When Maro Itoje takes to the pitch in Paris on February 2 to begin England’s Six Nations campaign, he will carry a heavy burden of expectation on his shoulders. The 25-year-old second row – nicknamed “the Pearl” because he’s such a precious talent – has been hailed as a “once in a generation” player, a future captain of England and the British Lions. Back in November, a World Cup winner’s medal just eluded him, but former England captain Martin Johnson described the team’s 19-7 victory over the All Blacks in the semi-final as the greatest performance ever by an England team. The man of that match? Maro Itoje.
At 6ft 5in and 18 stone, Itoje has been described as a “one-man wrecking ball”, but that doesn’t do justice to his talents. On top of being a colossus of world rugby, he’s also a SOAS politics graduate, part-time poet, self-styled champion Connect 4 player and a budding fashion clothes horse on the books of Models 1 – albeit one with a shoe size of 13½ and an 88cm inside-leg measurement.
In person, he is softly spoken and offers a surprisingly un-vice-like handshake. We meet at the training ground of his club, Saracens, near St Albans on a misty winter morning. If he’d followed his parents’ dreams for him, he wouldn’t be here at all. His father, a teacher, would have had him a banker or accountant; his mother, who works in property, would have preferred it if he’d played tennis and become a doctor. “One day, I might work up the courage to break it to her that the ship has sailed,” he has said.
Rugby was never supposed to be a thing. “My heritage is from Nigeria,” he says. “Rugby isn’t even in the conversation with most Nigerian parents. Growing up, I never knew what rugby was, barely understood it, hated watching it on TV.” It was his headmaster, a former Saracens player at Salcombe prep school in north London, who spotted Itoje’s potential. “I started playing when I was 11 and pretty much just kept on progressing,” he says of his first taste of rugby at secondary school, the state boarding school St George’s in Harpenden (whose former pupils include his international teammates Owen Farrell and George Ford). “But in my family, sport was something to be enjoyed and done to keep fit – there was never a big focus put on it. It was always about education, studying and all that kind of stuff.”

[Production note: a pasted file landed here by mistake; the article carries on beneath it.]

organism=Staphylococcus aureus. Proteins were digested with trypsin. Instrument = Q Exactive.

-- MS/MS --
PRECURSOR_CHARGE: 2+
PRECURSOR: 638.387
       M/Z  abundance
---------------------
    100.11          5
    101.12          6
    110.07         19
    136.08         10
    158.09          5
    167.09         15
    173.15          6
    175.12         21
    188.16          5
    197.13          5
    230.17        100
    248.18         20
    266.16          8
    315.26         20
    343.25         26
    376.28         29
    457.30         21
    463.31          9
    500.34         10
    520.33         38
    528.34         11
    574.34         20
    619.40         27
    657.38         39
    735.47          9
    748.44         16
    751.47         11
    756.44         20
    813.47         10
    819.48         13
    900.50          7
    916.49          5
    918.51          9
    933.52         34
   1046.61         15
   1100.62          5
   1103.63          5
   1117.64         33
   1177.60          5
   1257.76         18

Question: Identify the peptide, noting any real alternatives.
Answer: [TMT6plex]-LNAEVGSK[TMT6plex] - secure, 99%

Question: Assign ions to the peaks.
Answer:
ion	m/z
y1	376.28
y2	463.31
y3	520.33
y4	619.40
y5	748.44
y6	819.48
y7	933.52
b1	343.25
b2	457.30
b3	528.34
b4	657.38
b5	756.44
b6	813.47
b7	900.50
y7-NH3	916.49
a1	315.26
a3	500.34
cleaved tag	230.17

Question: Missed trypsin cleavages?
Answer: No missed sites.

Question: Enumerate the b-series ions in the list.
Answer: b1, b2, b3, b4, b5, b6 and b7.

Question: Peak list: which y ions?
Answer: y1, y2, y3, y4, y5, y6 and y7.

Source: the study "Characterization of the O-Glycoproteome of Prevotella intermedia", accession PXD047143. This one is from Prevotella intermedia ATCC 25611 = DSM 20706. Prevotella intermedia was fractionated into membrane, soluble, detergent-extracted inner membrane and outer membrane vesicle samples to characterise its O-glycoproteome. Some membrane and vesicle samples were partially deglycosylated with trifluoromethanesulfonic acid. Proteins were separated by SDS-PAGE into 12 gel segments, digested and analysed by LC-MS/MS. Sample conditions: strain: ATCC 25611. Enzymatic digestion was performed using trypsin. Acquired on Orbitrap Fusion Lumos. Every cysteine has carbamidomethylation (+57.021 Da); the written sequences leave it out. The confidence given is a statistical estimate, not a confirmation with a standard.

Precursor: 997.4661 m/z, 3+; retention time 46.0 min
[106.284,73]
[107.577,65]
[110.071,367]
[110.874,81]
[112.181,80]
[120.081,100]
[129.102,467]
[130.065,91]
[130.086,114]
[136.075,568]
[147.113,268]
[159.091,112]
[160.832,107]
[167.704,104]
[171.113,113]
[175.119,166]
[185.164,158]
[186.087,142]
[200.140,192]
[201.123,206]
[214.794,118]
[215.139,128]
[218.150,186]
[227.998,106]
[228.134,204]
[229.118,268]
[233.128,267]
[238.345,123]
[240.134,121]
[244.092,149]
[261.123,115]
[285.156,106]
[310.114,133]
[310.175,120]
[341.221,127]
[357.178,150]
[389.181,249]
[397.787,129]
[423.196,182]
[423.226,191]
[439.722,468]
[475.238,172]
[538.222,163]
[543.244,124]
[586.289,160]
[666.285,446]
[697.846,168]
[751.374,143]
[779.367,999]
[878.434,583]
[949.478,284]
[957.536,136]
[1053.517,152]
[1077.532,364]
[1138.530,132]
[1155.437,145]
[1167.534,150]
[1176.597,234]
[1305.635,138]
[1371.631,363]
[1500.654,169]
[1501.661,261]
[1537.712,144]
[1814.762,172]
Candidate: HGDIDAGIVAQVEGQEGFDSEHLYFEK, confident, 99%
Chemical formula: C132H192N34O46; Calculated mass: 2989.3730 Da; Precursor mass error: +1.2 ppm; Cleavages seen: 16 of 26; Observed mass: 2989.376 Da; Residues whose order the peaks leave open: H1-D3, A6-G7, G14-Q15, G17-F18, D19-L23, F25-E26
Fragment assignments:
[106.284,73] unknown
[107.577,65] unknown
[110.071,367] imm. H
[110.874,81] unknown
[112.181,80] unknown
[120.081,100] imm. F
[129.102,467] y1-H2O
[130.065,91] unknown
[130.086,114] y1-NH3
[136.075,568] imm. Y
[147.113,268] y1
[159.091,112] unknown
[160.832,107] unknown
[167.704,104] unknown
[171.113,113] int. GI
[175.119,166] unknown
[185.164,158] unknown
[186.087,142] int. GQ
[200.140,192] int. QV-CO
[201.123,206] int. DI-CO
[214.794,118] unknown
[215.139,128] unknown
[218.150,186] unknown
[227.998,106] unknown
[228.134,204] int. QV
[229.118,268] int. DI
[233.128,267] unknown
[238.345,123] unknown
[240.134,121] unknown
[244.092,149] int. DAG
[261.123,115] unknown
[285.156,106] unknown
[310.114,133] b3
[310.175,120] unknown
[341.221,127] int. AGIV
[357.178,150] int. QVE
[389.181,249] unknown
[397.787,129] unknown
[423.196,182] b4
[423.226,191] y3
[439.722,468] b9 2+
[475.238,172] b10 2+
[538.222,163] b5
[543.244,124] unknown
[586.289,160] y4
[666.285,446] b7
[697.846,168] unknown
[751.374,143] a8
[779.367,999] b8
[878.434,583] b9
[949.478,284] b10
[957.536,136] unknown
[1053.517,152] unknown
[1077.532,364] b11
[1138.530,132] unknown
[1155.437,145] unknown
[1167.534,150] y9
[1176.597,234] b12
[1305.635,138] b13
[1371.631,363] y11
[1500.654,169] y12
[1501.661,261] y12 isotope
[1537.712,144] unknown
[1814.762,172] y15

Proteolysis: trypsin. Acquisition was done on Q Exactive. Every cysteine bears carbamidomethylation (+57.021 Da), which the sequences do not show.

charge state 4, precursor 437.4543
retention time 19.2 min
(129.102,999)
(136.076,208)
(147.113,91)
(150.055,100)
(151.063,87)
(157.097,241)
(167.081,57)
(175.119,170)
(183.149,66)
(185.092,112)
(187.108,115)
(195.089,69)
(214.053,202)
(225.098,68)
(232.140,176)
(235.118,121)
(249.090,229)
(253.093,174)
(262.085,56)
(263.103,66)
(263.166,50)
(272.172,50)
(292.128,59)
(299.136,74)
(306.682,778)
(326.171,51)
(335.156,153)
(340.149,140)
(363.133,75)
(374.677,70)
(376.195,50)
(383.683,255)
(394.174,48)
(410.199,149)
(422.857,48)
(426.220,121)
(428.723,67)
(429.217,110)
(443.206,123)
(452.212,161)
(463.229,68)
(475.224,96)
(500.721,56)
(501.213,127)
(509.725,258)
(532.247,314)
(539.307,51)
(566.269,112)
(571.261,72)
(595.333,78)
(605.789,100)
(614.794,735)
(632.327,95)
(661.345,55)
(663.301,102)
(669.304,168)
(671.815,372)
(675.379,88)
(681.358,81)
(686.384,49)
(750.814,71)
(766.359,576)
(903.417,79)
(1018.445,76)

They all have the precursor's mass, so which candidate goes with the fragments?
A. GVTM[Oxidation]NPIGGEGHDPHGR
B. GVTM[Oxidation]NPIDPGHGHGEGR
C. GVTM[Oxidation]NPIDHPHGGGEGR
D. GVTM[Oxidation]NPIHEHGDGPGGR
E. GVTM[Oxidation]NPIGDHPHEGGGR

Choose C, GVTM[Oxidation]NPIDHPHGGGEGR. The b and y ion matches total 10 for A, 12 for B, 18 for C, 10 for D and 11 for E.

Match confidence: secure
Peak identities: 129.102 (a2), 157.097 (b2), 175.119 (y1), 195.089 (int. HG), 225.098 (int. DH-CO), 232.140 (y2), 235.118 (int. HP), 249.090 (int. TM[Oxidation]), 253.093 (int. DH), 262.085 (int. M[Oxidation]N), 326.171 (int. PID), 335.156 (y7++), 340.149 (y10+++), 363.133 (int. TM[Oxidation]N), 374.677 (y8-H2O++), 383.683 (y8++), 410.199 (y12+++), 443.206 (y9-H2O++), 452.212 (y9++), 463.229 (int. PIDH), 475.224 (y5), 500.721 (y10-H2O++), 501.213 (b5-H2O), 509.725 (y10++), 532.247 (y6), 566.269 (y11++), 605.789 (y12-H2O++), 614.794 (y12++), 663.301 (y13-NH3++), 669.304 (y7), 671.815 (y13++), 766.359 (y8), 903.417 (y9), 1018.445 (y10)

In sixth form, Itoje won a sports scholarship to Harrow where, despite being the only boy in his class who put up his hand when the teacher asked who would vote Labour, he embraced the arcane, otherworldly dress codes: “I actually really enjoyed doing up my bow tie, wearing my top hat, walking with my cane.” His cane? “If you were a monitor you’d be given the privilege to hold a cane. A lot of people resented it, but I just found it really cool,” he says.
By the time he went to SOAS to study politics, rugby was getting serious. He made his professional debut at Saracens aged 19 and captained England to victory in the U20 World Championship. But he stuck with his studies, graduating with a 2:1. He was awarded his first international cap aged 21, and by the age of 24 had won two Six Nations tournaments, four premierships and three European Cup titles. But however mighty you are in battle, you can’t win them all. When we meet, it’s just two and a half weeks after England’s loss to South Africa in the World Cup final, and Itoje is, unsurprisingly, still smarting from defeat. “It was definitely the toughest defeat I’ve ever experienced in terms of emotion, in terms of the amount of effort that you put into getting there. In terms of everything.”
I ask Itoje how a team can go from the high of their demolition of New Zealand to the disappointment of their performance in the final against South Africa. What could they have done to change things on the pitch? “I think we struggled to adapt to what was happening: we struggled to adapt to the referee, we struggled to adapt to what South Africa were doing. And the sad thing is that we didn’t really get our game going, we didn’t really fire a punch or really get into the game – which is probably, when I look back, the most disappointing thing.”